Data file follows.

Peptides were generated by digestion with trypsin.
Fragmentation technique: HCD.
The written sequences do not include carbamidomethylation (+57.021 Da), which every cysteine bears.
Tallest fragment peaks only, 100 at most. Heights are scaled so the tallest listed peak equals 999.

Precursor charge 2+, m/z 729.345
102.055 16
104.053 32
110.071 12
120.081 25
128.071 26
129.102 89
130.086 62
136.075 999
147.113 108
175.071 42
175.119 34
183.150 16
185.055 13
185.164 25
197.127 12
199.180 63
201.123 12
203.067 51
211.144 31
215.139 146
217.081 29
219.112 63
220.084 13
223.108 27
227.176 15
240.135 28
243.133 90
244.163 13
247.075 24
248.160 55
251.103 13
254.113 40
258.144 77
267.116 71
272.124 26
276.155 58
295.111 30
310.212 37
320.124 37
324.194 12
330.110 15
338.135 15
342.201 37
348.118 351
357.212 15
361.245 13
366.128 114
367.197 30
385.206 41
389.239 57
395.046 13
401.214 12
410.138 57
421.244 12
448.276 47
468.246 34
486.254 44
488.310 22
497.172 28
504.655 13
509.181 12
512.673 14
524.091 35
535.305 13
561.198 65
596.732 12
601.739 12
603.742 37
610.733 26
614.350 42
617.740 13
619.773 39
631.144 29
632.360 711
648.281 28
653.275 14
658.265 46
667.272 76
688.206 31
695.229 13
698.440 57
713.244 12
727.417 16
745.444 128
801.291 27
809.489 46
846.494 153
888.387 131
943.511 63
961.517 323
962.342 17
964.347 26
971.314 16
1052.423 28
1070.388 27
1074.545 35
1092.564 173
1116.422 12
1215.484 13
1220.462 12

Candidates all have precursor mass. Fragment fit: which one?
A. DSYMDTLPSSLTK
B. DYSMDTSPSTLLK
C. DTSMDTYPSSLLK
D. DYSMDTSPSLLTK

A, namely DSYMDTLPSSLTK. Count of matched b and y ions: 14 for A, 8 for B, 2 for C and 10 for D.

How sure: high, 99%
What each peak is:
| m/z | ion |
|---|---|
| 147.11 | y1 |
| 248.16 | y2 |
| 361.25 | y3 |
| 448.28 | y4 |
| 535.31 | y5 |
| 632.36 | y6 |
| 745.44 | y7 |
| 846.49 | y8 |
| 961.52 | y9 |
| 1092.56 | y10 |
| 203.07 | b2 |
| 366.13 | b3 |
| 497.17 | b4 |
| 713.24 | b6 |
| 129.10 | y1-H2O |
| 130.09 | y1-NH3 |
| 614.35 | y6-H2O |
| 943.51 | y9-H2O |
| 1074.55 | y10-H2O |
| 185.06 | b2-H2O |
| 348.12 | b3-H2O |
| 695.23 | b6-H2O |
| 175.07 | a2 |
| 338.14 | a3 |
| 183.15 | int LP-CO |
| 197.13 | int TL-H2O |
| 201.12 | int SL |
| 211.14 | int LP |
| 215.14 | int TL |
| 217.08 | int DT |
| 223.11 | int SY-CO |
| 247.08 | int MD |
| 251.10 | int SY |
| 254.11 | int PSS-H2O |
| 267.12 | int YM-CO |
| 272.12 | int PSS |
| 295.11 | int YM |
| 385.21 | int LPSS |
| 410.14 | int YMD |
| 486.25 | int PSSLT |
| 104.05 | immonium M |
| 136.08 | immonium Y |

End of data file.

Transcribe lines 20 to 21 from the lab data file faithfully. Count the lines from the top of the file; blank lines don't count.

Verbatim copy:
197.127 12
199.180 63